UNE SAISION EN ENFER: Holodomor, hell on earth
And this is still life! What an eternal damnation!
Through a daily confrontation with Ukrainian misery and Putin’s madness, the mood oscillates between fuitile anger and helpless hopelessness. What is the fundamental fault of humanity? How can any sensible person imagine that a war of aggression could cause anything but sorrow and devastation? How is it possible that great nations can submit to the will of a single individual? And what might be said about Putin’s defense of the grotesque abuses he and his henchmen are guilty of? To demilitarize and de-Nazify Ukraine? An insult to an entire people. That Ukrainians are carrying out genocide on Russians? In a nation where Russians, Ukrainians, Roma/Sinti and Jews have been subjected to what Putin now baselessly accuses their descendants of and to which they were in fact subjected to by representatives of the regime to which he is the actual heir. That he, Putin the Great, is a knight in shining armour who in the name of the Holy Mother Russia is taking up arms against morally corrupting influences from the West. That this preposterous clown is rescuing Russians from Ukrainian evil. O Sancta Simplicitas! A warlock spinning a web of deadly illusions that now are becoming materialized in the shape of war and terror.
Several parallels have been drawn between the beginning of World War II and Putin’s cynical, armed attack on Ukraine. Not least the West’s shameful way of throwing Czechoslovakia into the Nazi throat for the sake of its own peace of mind. Not to mention the German army’s unprovoked Blitzkrieg against Poland, an unprovoked attack that finally triggered the entire World War II.
At four in the morning on September 1, 1939, German bombs began without any warning to fall on the Polish city of Wielún. It was an experiment – was it possible to wipe out all defences in a short time by terror-bombing a vulnerable civilian population? Seventy tons of bombs were dropped on the defenbceless city, people fled and when German ground troops arrived there were more corpses than people among the ruins. The next day, the action was repeated over 158 Polish settlements. On the tenth of September, Warsaw was subjected to seventeen bomb raids, and so it continued until the middle of the month when the metropolis, as the first major European city to be subjected to something similar, was destroyed and the defense ceased – this after 560 tons of ”conventional” bombs, and 72 tons of “firebombs” had been raining down on Warsaw, leaving 25,000 deaths. However, in the rest of the country the Poles continued to fight on, all alone. Poland never surrendered, neither to the Germans, nor to the Russians.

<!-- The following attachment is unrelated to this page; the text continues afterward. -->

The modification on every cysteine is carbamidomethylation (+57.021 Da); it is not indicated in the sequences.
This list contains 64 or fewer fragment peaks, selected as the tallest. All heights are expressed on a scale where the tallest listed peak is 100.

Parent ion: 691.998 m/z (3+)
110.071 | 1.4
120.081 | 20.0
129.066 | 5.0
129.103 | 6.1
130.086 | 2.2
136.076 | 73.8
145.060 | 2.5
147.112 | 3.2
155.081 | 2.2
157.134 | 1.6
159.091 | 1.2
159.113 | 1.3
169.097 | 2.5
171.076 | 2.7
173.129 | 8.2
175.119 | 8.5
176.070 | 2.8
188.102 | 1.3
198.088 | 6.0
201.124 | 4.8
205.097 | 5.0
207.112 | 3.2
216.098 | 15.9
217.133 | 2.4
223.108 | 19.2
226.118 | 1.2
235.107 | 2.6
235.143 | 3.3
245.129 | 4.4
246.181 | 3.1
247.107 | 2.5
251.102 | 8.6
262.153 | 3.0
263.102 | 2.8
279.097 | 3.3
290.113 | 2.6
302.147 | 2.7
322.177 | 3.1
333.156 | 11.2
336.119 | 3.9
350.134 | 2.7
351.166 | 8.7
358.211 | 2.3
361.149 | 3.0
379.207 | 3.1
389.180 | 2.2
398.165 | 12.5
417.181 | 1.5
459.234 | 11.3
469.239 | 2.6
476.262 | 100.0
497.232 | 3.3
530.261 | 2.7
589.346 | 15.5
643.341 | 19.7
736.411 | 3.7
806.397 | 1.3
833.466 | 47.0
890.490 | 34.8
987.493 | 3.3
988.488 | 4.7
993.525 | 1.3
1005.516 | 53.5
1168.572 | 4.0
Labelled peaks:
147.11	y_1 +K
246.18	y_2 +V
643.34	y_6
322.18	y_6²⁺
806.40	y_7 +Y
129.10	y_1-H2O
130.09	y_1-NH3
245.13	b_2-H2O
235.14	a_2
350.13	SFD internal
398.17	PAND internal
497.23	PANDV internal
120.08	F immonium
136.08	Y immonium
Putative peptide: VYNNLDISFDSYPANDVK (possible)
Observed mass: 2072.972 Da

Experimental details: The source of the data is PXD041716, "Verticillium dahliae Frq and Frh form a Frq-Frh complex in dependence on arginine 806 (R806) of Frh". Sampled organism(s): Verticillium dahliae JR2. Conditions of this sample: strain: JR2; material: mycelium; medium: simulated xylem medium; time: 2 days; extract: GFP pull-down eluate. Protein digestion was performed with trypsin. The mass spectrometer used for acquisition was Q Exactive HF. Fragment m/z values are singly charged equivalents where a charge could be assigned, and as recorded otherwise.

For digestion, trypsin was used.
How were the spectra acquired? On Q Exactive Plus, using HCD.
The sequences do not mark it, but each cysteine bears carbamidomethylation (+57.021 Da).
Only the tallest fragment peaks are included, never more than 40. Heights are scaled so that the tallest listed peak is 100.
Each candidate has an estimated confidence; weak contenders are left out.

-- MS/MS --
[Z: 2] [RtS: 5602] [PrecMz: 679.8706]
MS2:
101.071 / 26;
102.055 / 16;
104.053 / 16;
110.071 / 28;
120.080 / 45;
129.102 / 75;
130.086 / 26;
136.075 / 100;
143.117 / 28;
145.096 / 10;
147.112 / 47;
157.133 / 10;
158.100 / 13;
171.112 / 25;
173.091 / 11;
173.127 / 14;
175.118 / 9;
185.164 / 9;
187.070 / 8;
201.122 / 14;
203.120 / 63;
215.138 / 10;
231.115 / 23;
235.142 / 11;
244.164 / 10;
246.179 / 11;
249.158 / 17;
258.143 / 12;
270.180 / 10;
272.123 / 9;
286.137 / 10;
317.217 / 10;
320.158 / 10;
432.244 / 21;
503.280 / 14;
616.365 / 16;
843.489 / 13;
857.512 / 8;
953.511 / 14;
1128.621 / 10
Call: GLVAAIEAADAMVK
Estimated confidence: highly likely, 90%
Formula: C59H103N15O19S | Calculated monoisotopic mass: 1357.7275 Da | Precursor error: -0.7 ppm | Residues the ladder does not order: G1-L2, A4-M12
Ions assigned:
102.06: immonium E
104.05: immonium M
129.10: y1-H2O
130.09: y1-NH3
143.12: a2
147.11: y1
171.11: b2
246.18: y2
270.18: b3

Admittedly, Britain and France had declared war on Germany, though apart from the French army invading the Saar, only to retreat after a short time, no military operations were carried out to support the Poles, whose army eventually gave in after Poland had from the east been attacked by the Soviet Union’s Red Army. For the next five years, German and Russian massacres of Polish citizens continued.
From the very beginning, the battle had from the side of the attackers been overly ruthless. Neither the German, nor the Soviet army leadership considered Poland to be a “real” country and its army was thus according to them no “real army” either. Consciously the war was waged without any regard for internationally agreed conventions. Hitler advised his soldiers: “Close your hearts to pity.” Prisoners of war, as well as civilians who resisted the onslaught, were ruthlessly slaughtered by both Germans and Russians. For Poland, five years of war and German occupation resulted in between 5.62 and 5.82 million deaths, while during the year the Soviets occupied the eastern territories, 150.00 Poles were killed and 320,000 deported.